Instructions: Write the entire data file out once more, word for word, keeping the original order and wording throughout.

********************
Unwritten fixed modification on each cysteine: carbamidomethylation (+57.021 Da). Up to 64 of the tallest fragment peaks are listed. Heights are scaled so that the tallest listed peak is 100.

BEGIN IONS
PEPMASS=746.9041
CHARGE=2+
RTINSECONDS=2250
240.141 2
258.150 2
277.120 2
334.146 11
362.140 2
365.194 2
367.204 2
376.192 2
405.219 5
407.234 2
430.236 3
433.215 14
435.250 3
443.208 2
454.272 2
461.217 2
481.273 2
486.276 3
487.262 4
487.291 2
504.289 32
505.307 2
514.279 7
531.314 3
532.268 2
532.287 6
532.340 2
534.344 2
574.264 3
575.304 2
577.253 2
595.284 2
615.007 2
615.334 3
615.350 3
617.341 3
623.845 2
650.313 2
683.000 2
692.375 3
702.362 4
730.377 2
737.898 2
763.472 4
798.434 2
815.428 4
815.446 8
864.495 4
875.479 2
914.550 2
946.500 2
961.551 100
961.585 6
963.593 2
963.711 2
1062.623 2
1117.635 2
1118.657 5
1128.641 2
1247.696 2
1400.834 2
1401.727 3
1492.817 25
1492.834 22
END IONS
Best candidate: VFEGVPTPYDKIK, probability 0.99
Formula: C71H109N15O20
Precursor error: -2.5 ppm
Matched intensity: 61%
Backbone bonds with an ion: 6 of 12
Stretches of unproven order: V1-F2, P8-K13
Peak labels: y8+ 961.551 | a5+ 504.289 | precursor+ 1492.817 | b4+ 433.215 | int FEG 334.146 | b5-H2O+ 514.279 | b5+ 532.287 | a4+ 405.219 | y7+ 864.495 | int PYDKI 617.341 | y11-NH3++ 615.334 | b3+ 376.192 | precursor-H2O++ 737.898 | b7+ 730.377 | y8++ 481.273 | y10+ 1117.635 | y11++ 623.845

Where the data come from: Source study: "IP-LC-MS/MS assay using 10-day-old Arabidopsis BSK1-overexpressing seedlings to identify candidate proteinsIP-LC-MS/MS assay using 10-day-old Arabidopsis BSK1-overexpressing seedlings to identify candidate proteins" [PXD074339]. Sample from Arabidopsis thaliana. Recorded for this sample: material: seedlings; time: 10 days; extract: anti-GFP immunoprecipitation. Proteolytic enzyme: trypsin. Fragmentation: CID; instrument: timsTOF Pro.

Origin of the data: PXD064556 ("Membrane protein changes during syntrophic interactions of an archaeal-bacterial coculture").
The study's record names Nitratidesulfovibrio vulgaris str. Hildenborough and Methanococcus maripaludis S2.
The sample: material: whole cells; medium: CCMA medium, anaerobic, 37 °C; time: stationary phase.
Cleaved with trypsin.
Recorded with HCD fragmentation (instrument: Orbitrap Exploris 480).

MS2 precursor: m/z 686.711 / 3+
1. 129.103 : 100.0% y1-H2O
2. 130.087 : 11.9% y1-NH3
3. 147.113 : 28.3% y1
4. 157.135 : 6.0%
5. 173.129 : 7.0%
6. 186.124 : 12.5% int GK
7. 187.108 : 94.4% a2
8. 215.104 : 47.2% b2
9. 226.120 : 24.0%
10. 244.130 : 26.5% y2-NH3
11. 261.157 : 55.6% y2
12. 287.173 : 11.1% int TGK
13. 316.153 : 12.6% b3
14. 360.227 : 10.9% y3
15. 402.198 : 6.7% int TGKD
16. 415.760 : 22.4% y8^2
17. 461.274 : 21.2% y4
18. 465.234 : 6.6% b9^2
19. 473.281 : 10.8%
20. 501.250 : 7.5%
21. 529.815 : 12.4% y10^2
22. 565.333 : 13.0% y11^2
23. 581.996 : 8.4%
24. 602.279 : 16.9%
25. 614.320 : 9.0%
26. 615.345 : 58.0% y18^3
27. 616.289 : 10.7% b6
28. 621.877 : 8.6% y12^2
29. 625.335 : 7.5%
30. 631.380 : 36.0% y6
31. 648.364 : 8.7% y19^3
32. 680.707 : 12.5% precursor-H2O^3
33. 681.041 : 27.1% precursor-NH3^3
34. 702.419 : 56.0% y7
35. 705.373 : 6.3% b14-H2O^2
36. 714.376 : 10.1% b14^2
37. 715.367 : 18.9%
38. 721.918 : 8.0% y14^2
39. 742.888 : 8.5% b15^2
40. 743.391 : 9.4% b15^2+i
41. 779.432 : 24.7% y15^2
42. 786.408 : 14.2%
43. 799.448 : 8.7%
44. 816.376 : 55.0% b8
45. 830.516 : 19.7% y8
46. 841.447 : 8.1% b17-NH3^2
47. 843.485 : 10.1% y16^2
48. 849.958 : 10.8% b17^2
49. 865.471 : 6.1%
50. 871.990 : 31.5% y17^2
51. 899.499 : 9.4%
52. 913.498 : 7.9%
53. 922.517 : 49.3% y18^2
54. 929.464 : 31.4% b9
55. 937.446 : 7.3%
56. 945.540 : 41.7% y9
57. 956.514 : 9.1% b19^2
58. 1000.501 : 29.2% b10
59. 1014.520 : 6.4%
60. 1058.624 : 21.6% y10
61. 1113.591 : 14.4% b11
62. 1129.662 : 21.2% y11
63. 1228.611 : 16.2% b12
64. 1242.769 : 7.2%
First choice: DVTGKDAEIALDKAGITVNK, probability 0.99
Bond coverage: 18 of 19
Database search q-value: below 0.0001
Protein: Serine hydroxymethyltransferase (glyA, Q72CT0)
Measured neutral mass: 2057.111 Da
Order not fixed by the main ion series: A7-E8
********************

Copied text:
Unwritten fixed modification on each cysteine: carbamidomethylation (+57.021 Da). Up to 64 of the tallest fragment peaks are listed. Heights are scaled so that the tallest listed peak is 100.

BEGIN IONS
PEPMASS=746.9041
CHARGE=2+
RTINSECONDS=2250
240.141 2
258.150 2
277.120 2
334.146 11
362.140 2
365.194 2
367.204 2
376.192 2
405.219 5
407.234 2
430.236 3
433.215 14
435.250 3
443.208 2
454.272 2
461.217 2
481.273 2
486.276 3
487.262 4
487.291 2
504.289 32
505.307 2
514.279 7
531.314 3
532.268 2
532.287 6
532.340 2
534.344 2
574.264 3
575.304 2
577.253 2
595.284 2
615.007 2
615.334 3
615.350 3
617.341 3
623.845 2
650.313 2
683.000 2
692.375 3
702.362 4
730.377 2
737.898 2
763.472 4
798.434 2
815.428 4
815.446 8
864.495 4
875.479 2
914.550 2
946.500 2
961.551 100
961.585 6
963.593 2
963.711 2
1062.623 2
1117.635 2
1118.657 5
1128.641 2
1247.696 2
1400.834 2
1401.727 3
1492.817 25
1492.834 22
END IONS
Best candidate: VFEGVPTPYDKIK, probability 0.99
Formula: C71H109N15O20
Precursor error: -2.5 ppm
Matched intensity: 61%
Backbone bonds with an ion: 6 of 12
Stretches of unproven order: V1-F2, P8-K13
Peak labels: y8+ 961.551 | a5+ 504.289 | precursor+ 1492.817 | b4+ 433.215 | int FEG 334.146 | b5-H2O+ 514.279 | b5+ 532.287 | a4+ 405.219 | y7+ 864.495 | int PYDKI 617.341 | y11-NH3++ 615.334 | b3+ 376.192 | precursor-H2O++ 737.898 | b7+ 730.377 | y8++ 481.273 | y10+ 1117.635 | y11++ 623.845

Where the data come from: Source study: "IP-LC-MS/MS assay using 10-day-old Arabidopsis BSK1-overexpressing seedlings to identify candidate proteinsIP-LC-MS/MS assay using 10-day-old Arabidopsis BSK1-overexpressing seedlings to identify candidate proteins" [PXD074339]. Sample from Arabidopsis thaliana. Recorded for this sample: material: seedlings; time: 10 days; extract: anti-GFP immunoprecipitation. Proteolytic enzyme: trypsin. Fragmentation: CID; instrument: timsTOF Pro.

Origin of the data: PXD064556 ("Membrane protein changes during syntrophic interactions of an archaeal-bacterial coculture").
The study's record names Nitratidesulfovibrio vulgaris str. Hildenborough and Methanococcus maripaludis S2.
The sample: material: whole cells; medium: CCMA medium, anaerobic, 37 °C; time: stationary phase.
Cleaved with trypsin.
Recorded with HCD fragmentation (instrument: Orbitrap Exploris 480).

MS2 precursor: m/z 686.711 / 3+
1. 129.103 : 100.0% y1-H2O
2. 130.087 : 11.9% y1-NH3
3. 147.113 : 28.3% y1
4. 157.135 : 6.0%
5. 173.129 : 7.0%
6. 186.124 : 12.5% int GK
7. 187.108 : 94.4% a2
8. 215.104 : 47.2% b2
9. 226.120 : 24.0%
10. 244.130 : 26.5% y2-NH3
11. 261.157 : 55.6% y2
12. 287.173 : 11.1% int TGK
13. 316.153 : 12.6% b3
14. 360.227 : 10.9% y3
15. 402.198 : 6.7% int TGKD
16. 415.760 : 22.4% y8^2
17. 461.274 : 21.2% y4
18. 465.234 : 6.6% b9^2
19. 473.281 : 10.8%
20. 501.250 : 7.5%
21. 529.815 : 12.4% y10^2
22. 565.333 : 13.0% y11^2
23. 581.996 : 8.4%
24. 602.279 : 16.9%
25. 614.320 : 9.0%
26. 615.345 : 58.0% y18^3
27. 616.289 : 10.7% b6
28. 621.877 : 8.6% y12^2
29. 625.335 : 7.5%
30. 631.380 : 36.0% y6
31. 648.364 : 8.7% y19^3
32. 680.707 : 12.5% precursor-H2O^3
33. 681.041 : 27.1% precursor-NH3^3
34. 702.419 : 56.0% y7
35. 705.373 : 6.3% b14-H2O^2
36. 714.376 : 10.1% b14^2
37. 715.367 : 18.9%
38. 721.918 : 8.0% y14^2
39. 742.888 : 8.5% b15^2
40. 743.391 : 9.4% b15^2+i
41. 779.432 : 24.7% y15^2
42. 786.408 : 14.2%
43. 799.448 : 8.7%
44. 816.376 : 55.0% b8
45. 830.516 : 19.7% y8
46. 841.447 : 8.1% b17-NH3^2
47. 843.485 : 10.1% y16^2
48. 849.958 : 10.8% b17^2
49. 865.471 : 6.1%
50. 871.990 : 31.5% y17^2
51. 899.499 : 9.4%
52. 913.498 : 7.9%
53. 922.517 : 49.3% y18^2
54. 929.464 : 31.4% b9
55. 937.446 : 7.3%
56. 945.540 : 41.7% y9
57. 956.514 : 9.1% b19^2
58. 1000.501 : 29.2% b10
59. 1014.520 : 6.4%
60. 1058.624 : 21.6% y10
61. 1113.591 : 14.4% b11
62. 1129.662 : 21.2% y11
63. 1228.611 : 16.2% b12
64. 1242.769 : 7.2%
First choice: DVTGKDAEIALDKAGITVNK, probability 0.99
Bond coverage: 18 of 19
Database search q-value: below 0.0001
Protein: Serine hydroxymethyltransferase (glyA, Q72CT0)
Measured neutral mass: 2057.111 Da
Order not fixed by the main ion series: A7-E8